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  • Writer's pictureAllan Shedlin

Give Them Presence for the Holidays...and Then Some

By Allan Shedlin

Founder, DADvocacy Consulting Group

PHOTO: AdobeStock

A version of this post was originally published and distributed worldwide by The New York Times/Hearst News Service, November 22, 2006.

This is the time of year when I wish my ad-laden newspaper and daily junk mail came with a hand truck so my back won’t go out as I haul it inside. And when I wish the deluge of uninvited social media invaders and broadcast hawkers would cease and desist. Halloween, Election Day, Veterans’ Day, and Thanksgiving are now behind us, and Chanukah, Christmas, and Kwanzaa, impatiently awaiting their turns, are ready to intensify the materialistic hype. How I long for it to ebb.

As retailers jockey for advantage and social media goes into overdrive, the flurry of gift-buying advertisements and websites builds to a blizzard earlier and earlier and comes at us from every conceivable (and inconceivable) angle – cold consumerism fills our television screens, and all the other screens new technology afflicts. With the retail giants now displaying Christmas decorations and other items in early September, and mail-order and internet catalogs pushed on us as early as Labor Day, the days without holiday frenzy seem to be outnumbered by those with it. (Thankfully, some "big box" retailers finally decided to close on Thanksgiving Day, enabling their overworked and underpaid employees to enjoy the holiday with their families.)

This annual commercial blitz makes it harder to think about the unique opportunities the holidays provide for deeper meaning. I’ve spent years asking scores of people to tell me what they remember about their childhood holiday celebrations. Not a single person began with a memory of a specific gift they received. Instead, they spoke about traditions, tastes, smells, sights, places, visitors, and, most of all, about feelings. Their responses reminded me of a saying I read on a refrigerator magnet a few years back: “The most important things in life are not things.”

So, a few years back I established a new tradition of giving holiday presence, rather than presents.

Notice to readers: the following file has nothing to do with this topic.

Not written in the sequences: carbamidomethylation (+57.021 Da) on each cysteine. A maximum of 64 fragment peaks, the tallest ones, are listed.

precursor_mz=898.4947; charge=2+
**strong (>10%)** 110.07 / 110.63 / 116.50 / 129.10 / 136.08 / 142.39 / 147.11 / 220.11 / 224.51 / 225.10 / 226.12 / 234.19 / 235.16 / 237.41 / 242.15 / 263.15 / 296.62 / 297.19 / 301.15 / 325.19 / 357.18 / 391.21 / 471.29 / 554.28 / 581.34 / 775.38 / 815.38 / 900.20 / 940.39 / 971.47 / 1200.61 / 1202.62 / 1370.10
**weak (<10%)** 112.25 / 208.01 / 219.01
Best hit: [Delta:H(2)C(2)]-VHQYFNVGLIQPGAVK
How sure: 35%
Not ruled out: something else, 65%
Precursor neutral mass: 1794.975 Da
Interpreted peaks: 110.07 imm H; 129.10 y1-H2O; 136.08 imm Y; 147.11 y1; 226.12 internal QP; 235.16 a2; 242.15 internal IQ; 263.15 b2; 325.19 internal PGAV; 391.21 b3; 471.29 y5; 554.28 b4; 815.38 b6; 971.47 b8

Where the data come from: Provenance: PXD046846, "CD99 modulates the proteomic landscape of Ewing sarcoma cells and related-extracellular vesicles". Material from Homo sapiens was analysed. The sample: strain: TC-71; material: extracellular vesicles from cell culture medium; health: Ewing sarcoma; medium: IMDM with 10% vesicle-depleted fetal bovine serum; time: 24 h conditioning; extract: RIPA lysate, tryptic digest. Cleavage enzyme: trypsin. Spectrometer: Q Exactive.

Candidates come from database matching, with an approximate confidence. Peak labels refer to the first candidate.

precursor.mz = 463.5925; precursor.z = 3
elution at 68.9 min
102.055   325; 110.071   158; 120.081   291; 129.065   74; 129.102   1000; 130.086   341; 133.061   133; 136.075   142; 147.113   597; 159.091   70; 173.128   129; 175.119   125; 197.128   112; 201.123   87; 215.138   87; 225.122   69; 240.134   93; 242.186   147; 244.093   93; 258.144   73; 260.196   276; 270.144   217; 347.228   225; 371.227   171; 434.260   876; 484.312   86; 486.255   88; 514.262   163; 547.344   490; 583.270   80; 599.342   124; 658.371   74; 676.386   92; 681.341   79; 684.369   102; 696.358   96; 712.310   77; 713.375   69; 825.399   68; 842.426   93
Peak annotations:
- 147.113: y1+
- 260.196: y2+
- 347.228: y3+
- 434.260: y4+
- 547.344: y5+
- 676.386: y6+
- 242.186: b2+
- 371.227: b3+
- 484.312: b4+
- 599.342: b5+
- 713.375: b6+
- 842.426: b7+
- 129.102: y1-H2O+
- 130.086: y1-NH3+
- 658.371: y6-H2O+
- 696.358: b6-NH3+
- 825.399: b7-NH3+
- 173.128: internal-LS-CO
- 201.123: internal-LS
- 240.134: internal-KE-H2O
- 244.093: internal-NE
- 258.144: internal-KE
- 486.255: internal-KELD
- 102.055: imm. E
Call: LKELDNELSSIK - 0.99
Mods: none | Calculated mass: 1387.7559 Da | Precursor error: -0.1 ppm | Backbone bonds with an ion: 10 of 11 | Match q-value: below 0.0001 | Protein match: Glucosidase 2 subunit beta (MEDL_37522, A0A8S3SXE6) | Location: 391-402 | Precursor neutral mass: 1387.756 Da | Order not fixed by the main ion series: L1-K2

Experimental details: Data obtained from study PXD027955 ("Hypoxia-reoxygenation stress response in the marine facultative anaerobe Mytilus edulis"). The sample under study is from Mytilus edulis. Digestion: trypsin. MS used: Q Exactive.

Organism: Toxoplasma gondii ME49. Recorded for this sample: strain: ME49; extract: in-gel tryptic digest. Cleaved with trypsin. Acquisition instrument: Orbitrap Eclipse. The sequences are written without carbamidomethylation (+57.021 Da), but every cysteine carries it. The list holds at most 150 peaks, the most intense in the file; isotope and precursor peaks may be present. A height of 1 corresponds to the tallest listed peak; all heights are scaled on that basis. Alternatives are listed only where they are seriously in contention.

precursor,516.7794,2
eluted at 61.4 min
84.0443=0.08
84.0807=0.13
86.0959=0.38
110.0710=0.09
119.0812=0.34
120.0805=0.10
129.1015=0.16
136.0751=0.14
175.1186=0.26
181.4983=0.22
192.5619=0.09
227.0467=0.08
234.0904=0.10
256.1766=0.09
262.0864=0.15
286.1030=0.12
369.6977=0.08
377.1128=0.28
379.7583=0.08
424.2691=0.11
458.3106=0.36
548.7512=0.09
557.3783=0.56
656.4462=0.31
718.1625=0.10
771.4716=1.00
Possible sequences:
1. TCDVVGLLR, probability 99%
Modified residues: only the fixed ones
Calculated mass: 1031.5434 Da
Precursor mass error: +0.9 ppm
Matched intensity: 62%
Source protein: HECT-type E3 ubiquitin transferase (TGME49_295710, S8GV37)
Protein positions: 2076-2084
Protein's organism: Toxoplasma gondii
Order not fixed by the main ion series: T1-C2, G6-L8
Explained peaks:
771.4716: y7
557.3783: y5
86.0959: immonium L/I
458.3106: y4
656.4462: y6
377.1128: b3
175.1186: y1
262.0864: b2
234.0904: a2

Winter holiday celebrations are times of unique anticipation and intensity – veritable “Kodak moments” of the heart and soul. They account for an inordinate number of deposits in our memory banks at the same time as they are hyped by retailers in direct proportion to the contribution they make to end-of-year profits. The media sales pitches demand we find just the right presents, especially for the children on our lists. But as we consider our own holiday memory banks, the yield is more of presence than presents; and there is little doubt that the dividends are much greater.

PHOTO: AdobeStock

The importance of presence does not surprise me when I think about the abundant research that documents the benefits to the child AND the parent of positive parent-child involvement. This has been supported in the research I’ve been conducting with children, young adults, parents, and grandparents during the past two and a half decades. During hundreds of interview hours in 28 focus groups in three countries, I asked children and young adults what qualities they would include if they could create the most excellent parent they could imagine. Not surprisingly, the quality they most desired was that their parent(s) be there for them – really be there.

In my subsequent interviews with parents and grandparents from more than 20 countries, I asked what qualities they thought the kids most desired. It was not surprising that the adults “guessed” correctly and added that this was the same quality they most wanted to cultivate because they remembered that this was what they had most wanted from their parents.